Metastable states in the Karslruhe Nuclide Chart

July 24th, 2019
by Joseph Magill

Qu. (from M. R. KTE Karlsruhe, Germany):
Dear Nucleonica Team,
I have always wondered what the criteria are to show the metastable state of a nuclide on the chart. The first guess would be the half life of the state. But I found for example the nuclide Rn-214 which shows a metastable state of only 0,69 ns. Is there an arbitrary threshold just below that number where you show the state on the chart if it is above? If the threshold depends on the half life, is there a scientific reason for that threshold? Are all states shown that are above that threshold?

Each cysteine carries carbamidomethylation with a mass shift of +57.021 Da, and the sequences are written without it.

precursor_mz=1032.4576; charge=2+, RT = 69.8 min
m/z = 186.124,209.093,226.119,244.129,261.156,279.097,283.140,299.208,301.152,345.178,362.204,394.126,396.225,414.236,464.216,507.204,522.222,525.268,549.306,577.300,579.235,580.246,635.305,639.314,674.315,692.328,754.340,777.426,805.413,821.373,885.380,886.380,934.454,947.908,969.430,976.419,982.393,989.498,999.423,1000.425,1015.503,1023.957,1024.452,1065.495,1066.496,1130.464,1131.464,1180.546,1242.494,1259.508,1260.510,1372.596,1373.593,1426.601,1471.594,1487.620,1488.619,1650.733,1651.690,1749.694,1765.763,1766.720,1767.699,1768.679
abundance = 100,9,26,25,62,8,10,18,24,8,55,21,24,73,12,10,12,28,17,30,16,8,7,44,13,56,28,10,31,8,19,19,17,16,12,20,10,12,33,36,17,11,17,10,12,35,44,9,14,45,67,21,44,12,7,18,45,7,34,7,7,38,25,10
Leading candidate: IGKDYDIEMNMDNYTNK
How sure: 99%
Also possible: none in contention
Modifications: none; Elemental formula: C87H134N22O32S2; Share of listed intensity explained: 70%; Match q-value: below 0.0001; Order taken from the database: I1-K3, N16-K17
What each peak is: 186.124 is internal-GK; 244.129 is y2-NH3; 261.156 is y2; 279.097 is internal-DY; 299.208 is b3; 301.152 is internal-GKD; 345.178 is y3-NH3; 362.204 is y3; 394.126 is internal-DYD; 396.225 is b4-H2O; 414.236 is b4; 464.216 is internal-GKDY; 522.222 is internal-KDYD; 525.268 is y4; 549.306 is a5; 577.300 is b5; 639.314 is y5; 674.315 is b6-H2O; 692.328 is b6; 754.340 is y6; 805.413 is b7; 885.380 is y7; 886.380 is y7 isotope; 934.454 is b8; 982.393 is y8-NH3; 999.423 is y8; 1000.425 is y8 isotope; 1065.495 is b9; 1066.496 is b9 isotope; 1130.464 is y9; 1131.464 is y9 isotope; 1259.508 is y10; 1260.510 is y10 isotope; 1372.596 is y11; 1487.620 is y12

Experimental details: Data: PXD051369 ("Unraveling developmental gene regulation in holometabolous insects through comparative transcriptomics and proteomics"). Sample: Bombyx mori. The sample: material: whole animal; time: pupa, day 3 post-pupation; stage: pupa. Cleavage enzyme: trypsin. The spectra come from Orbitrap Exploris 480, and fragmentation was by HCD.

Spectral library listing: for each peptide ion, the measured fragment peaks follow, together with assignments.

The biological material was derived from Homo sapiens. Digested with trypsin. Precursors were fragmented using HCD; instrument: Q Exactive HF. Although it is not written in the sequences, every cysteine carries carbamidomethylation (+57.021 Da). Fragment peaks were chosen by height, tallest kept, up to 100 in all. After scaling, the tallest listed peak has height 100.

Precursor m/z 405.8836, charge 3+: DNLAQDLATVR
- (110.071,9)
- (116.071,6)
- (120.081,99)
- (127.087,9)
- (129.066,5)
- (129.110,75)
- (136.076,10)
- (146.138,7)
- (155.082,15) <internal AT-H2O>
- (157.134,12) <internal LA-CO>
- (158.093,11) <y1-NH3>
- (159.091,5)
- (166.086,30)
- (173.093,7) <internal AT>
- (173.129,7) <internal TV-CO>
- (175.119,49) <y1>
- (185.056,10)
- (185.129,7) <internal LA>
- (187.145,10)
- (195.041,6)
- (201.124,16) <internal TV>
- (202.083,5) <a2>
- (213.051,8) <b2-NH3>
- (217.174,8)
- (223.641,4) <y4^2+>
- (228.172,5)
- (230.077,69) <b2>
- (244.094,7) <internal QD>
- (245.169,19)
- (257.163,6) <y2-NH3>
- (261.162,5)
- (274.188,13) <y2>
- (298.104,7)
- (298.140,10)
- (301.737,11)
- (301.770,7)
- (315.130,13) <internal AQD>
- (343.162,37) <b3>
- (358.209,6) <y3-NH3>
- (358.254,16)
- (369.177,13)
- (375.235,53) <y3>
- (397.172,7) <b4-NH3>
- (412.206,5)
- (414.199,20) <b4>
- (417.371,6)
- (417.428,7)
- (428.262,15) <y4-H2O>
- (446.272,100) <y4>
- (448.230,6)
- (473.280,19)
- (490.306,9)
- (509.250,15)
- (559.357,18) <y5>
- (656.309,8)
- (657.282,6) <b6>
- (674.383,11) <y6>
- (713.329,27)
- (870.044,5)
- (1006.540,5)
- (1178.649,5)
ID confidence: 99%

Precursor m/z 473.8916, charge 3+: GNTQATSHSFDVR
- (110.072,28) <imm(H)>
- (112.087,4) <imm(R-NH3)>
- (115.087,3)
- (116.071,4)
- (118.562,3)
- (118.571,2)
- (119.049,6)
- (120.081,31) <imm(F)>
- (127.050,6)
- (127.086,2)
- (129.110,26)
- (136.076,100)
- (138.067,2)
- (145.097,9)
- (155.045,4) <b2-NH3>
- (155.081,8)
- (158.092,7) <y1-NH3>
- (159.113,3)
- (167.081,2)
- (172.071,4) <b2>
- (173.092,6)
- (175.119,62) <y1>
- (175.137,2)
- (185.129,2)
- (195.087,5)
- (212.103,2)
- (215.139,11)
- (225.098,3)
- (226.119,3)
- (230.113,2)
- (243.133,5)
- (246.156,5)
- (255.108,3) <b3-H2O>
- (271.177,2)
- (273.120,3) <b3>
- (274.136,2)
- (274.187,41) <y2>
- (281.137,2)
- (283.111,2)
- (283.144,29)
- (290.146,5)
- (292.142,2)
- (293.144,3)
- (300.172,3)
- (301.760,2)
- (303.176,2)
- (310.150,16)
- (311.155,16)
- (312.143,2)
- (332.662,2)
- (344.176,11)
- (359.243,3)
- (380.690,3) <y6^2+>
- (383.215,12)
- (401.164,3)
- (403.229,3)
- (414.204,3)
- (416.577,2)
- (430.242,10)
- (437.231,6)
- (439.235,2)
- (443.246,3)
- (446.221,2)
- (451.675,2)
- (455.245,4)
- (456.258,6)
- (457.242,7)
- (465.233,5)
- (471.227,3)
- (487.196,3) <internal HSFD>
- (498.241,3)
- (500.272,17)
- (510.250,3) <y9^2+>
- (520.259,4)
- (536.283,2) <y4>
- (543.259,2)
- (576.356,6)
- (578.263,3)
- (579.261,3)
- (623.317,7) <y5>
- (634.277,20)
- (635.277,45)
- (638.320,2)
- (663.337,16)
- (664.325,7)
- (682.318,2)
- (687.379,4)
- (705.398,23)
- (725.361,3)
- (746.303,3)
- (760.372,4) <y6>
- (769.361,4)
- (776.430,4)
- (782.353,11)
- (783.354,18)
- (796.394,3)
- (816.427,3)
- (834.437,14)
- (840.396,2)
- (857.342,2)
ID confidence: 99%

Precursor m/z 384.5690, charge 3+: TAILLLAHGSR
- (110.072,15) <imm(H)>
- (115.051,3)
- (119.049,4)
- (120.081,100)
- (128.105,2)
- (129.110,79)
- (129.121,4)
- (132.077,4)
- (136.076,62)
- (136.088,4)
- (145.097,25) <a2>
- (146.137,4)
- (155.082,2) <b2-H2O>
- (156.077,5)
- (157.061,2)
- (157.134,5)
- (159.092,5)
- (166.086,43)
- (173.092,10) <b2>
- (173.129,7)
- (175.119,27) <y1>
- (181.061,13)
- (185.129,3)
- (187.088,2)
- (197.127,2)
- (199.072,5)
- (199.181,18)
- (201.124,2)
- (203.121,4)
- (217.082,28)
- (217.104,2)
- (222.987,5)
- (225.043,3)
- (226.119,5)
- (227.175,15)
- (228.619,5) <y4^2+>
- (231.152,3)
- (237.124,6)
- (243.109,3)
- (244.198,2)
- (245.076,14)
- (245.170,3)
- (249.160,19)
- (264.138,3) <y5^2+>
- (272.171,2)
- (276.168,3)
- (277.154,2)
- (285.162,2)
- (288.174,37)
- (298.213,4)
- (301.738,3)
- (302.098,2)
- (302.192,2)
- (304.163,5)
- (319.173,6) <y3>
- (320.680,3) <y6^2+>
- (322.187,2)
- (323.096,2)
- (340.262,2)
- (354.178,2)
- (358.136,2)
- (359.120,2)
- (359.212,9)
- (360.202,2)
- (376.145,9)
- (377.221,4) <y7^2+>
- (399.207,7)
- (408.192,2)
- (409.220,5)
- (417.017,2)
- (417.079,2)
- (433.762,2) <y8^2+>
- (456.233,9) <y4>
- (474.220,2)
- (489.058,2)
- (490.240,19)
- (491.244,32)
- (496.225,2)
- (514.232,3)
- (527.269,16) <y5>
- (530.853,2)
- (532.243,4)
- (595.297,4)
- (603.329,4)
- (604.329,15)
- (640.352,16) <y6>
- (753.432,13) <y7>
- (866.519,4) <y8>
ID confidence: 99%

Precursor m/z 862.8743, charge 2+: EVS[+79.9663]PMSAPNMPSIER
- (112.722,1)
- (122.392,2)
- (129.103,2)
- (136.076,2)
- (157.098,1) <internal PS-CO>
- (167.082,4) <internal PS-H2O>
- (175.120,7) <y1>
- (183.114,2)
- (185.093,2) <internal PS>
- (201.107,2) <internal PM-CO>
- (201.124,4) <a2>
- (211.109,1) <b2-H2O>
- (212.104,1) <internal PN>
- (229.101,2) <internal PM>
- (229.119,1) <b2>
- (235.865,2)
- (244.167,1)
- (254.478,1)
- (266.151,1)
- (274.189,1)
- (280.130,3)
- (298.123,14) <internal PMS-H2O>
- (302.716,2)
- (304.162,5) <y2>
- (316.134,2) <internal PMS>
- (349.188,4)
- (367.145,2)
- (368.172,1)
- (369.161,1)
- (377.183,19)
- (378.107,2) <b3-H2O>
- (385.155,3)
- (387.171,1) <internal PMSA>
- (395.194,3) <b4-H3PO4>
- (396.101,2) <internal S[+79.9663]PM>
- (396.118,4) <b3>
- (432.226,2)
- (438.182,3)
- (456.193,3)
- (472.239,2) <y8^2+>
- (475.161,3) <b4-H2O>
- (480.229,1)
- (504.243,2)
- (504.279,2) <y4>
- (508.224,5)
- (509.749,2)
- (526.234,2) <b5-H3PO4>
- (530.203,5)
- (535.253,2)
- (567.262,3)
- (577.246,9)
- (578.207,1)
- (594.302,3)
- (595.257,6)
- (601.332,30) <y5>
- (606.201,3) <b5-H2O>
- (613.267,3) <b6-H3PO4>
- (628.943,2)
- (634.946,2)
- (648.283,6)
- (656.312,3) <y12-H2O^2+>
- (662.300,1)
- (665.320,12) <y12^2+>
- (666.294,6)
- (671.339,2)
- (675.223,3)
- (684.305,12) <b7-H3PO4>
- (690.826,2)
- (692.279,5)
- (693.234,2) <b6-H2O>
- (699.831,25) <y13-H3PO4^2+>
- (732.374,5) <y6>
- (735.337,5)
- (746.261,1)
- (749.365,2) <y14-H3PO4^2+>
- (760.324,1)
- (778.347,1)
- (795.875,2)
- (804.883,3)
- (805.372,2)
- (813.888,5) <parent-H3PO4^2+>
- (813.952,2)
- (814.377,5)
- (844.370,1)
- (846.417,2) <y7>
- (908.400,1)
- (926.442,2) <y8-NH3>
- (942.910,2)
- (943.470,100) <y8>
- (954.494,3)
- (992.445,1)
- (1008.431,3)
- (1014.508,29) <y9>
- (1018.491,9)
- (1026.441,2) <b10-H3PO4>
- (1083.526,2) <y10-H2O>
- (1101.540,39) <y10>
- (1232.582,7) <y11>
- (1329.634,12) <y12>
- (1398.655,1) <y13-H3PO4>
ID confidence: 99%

Rn214Ans. (Nucleonica Team)
Metastable states, which do not undergo alpha or beta decays or spontaneous fission, i.e. decay only by isomeric transition are shown (usually) only if their half-life is larger than 1 s (to save space).

Rn 214 excited states Rn 214m and Rn 214n have been observed, both with alpha decay to Po 210. Although their half-lives are less than 1s they are shown in KNC. In this way the users of KNC can know that the alpha emission is not from the ground state of Rn 214 and can have higher energy than the Q-value of ground state to ground state decay.
In some particular cases when the metastable state has an important role in a decay chain or in nuclear physics theory, it is presented even it decays only with isomeric transition and has a half-life shorter than 1s.
There is an interesting article on wikipedia.

Posted in FAQs, Karlsruhe Nuclide Chart | Comments (0)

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